Q&A: Gregory Lobo Jost on keeping the Bronx affordable
Gregory Lobo Jost, 37, is deputy director of the University Neighborhood Housing Program in the Bronx. He lives in Norwood with his wife, Sandra, and their children, Amelia, 8 and Tiago, 4.
What would you most like to see changed in NYC?
The city should reinstate subsidizing housing for families coming out of shelters. Now that the subsidy and Advantage (a state and federally funded program to provide bridge housing subsidies) are gone, family homelessness is way up and people in shelters are stuck there. Landlords are converting permanent housing into homeless shelters because they get more than $3,000 a month for a shelter unit! Giving families Section 8 instead of paying landlords more for emergency shelter would be a lot cheaper for the city and allow families to have permanent housing.
How could this be fixed?
Change the funding streams so we can keep people from homelessness while saving money for the city! I'd take money away from Homeless Services and instead put it to Housing, Preservation and Development to keep people in permanent affordable housing: That could help.
Why is the Bronx our nation's poorest urban county?
We're the last part of New York City to offer affordable housing, but we also have the highest concentration of people who pay more than half their income on rent. Wages stagnated while housing costs continue to rise. Combine those forces with red lining and disinvestment and you get high rates of poverty. The people who could afford to leave, left. The people here are working: they're just not making very much money.
Raising the minimum wage, and wages in general, would have a bigger effect in the Bronx than anywhere else. We need to create new economic opportunities and industries that create jobs.
Manhattanites complain that all their street level retail space has been cannibalized by bank branches, people in the Bronx are begging for more banks! How come?
We would especially welcome smaller community banks and credit unions. We only have 145 bank branches for the entire borough, which is one for every 8,900 residents ... Check cashiers are lobbying really hard in Albany to pass the Short Term Services Loan Act that would permit them to give "pay day loans." These loans have annual percentage rates as high as 600% and have the potential to get people into a great deal of financial trouble. We have a usury cap in New York State of 25% -- we should keep that.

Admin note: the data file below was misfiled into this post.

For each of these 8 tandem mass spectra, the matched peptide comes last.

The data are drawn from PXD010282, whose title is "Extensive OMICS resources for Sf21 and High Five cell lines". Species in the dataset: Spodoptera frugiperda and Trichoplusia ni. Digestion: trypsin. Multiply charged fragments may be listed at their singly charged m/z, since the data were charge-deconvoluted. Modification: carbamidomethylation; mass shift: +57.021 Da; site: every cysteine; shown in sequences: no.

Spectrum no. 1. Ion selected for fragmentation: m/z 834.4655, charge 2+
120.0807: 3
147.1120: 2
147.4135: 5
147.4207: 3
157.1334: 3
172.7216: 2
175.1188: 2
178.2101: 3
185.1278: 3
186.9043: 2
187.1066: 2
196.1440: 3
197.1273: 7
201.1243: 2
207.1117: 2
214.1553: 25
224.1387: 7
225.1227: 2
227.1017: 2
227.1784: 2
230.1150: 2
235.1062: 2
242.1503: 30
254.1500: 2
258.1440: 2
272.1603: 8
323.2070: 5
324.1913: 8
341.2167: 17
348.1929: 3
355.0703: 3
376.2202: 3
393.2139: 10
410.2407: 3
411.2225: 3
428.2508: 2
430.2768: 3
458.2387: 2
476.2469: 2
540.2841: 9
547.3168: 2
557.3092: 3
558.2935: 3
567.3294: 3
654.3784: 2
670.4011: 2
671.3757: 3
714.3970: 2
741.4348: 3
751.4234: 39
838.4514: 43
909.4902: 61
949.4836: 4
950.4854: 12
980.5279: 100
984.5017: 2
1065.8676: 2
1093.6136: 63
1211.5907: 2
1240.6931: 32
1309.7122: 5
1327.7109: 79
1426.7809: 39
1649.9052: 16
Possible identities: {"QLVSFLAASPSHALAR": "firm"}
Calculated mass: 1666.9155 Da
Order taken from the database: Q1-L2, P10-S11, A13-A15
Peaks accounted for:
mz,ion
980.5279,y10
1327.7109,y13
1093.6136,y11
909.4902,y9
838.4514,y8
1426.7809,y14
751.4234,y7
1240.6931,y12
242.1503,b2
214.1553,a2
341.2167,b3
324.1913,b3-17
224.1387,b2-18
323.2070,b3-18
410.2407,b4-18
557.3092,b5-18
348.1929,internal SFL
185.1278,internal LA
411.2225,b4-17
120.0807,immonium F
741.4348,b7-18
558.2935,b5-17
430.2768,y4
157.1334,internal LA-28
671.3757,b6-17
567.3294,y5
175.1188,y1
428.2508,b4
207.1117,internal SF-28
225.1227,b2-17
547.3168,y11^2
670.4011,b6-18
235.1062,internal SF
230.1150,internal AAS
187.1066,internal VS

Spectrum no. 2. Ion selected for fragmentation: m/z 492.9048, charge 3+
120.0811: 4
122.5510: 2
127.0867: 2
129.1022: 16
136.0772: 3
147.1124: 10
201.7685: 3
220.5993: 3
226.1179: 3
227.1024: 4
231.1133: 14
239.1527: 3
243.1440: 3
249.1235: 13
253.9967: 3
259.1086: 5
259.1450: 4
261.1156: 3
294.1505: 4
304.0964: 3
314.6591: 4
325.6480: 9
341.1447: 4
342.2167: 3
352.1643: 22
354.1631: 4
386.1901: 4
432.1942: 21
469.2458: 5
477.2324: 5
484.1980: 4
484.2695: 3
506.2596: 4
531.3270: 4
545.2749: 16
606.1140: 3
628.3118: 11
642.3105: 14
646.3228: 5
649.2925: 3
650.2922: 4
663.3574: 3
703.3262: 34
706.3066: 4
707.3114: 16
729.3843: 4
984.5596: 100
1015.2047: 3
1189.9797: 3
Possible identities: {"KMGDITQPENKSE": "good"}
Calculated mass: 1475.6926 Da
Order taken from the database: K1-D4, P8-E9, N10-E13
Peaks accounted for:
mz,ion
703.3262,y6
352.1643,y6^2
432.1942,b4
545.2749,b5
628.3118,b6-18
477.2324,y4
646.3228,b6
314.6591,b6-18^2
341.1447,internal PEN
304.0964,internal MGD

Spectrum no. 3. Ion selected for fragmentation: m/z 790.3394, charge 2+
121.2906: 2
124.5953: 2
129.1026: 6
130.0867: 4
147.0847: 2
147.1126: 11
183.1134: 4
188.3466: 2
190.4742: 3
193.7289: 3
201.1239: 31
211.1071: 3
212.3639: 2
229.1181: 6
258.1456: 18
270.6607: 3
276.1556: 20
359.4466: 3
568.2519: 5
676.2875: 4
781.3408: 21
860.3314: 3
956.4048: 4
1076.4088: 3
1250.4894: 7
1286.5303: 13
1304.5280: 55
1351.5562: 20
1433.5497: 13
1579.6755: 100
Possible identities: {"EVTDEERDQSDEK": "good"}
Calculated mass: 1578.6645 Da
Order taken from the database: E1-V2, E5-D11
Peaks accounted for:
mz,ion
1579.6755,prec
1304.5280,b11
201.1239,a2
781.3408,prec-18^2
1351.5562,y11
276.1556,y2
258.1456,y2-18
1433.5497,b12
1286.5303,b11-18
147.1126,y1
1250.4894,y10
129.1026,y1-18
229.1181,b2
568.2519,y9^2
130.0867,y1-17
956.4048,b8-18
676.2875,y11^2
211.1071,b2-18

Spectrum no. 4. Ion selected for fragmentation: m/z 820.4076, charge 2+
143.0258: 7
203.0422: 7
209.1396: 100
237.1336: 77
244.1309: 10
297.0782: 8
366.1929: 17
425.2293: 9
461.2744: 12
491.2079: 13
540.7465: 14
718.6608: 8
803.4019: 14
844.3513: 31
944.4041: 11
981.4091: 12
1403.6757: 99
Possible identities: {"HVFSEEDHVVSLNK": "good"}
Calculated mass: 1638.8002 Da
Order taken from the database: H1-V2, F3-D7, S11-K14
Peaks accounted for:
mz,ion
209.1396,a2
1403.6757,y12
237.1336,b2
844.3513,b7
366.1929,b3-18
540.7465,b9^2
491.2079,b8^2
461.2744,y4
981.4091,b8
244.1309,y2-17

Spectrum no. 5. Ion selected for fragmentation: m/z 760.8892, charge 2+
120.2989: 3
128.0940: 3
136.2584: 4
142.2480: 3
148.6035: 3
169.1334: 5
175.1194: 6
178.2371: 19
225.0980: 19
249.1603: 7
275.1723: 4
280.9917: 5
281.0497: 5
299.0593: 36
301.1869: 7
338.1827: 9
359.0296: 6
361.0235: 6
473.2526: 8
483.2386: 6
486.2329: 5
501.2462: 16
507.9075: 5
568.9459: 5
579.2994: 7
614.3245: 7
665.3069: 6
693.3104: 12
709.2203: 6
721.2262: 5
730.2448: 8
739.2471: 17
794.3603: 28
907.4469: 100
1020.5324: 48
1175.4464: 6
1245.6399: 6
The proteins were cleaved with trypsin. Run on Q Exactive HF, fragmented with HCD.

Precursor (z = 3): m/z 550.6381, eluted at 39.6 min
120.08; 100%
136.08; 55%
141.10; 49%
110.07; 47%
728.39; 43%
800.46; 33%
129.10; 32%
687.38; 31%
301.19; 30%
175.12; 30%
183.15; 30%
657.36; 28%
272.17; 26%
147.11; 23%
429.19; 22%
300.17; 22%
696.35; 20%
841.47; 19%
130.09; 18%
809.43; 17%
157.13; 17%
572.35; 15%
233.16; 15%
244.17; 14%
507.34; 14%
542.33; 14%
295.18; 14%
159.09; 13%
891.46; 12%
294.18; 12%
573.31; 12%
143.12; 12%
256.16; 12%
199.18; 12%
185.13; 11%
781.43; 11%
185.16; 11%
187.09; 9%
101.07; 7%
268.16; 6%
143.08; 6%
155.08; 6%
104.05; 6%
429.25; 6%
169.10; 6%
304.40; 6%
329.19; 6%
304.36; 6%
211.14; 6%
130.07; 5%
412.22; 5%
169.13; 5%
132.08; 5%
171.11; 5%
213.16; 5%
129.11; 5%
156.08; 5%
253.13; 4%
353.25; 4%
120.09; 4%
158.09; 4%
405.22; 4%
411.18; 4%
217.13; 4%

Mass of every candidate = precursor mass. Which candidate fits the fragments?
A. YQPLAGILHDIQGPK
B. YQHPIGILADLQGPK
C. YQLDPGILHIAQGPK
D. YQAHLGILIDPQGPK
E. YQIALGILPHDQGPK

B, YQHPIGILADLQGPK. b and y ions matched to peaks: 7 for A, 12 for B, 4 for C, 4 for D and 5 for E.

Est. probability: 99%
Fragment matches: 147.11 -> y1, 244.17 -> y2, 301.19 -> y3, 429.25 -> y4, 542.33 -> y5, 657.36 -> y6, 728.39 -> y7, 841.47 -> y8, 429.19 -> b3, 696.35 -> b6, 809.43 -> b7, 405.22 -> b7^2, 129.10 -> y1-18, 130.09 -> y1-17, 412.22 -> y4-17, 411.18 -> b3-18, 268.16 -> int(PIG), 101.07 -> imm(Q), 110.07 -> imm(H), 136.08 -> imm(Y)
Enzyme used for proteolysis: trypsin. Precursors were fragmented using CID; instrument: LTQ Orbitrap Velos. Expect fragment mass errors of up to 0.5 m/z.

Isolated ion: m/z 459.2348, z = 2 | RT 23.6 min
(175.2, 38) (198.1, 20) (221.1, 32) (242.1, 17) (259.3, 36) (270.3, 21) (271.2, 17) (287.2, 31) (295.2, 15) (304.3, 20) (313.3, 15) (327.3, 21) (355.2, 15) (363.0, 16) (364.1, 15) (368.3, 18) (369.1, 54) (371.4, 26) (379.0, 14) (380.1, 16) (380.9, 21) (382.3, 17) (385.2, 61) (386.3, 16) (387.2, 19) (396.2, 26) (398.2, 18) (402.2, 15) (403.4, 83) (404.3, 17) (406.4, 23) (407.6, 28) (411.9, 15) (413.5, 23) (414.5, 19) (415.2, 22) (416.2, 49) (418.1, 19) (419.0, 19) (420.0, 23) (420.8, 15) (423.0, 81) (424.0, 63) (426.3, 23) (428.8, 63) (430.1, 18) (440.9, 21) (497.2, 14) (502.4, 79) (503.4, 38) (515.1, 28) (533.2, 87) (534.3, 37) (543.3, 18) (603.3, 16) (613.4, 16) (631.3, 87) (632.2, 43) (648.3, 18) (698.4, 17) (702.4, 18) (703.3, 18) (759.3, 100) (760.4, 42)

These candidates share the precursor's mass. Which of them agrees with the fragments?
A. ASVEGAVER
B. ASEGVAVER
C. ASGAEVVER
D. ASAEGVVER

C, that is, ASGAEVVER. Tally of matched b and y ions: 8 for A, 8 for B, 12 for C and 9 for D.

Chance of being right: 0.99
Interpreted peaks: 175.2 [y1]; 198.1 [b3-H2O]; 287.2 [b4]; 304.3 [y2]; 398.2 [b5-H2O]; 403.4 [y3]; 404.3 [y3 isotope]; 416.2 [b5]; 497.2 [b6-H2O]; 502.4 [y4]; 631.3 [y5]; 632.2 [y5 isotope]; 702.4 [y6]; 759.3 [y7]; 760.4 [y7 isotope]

You've expressed displeasure how schools are evaluated.
There's so much emphasis put on standardized testing educators are pressured to emphasize test prep at the expense of all the other really important things. There has to be a better way to evaluate schools that uses assessment tools other than the standardized tests. Schools are not teaching critical thinking because they're so concerned with test prep!
How can the Bronx improve without becoming too costly for its long time residents?
We don't want gentrification, but livable neighborhoods with good services. The question is: Who makes money off rising real estate values? In the last decade it's increasingly been speculators and not people providing affordable housing. For the most part, the speculators failed in these bets. These speculators just stop making repairs and let conditions deteriorate.
The Bronx seems to have worse housing stock and more heat complaints than any place else.
Form a tenant association if you have persistent problems. Individual calls are not as effective as when you organize and bring pressure collectively: When you have a whole lot of people calling 311, that affects statistics. Then people pay attention.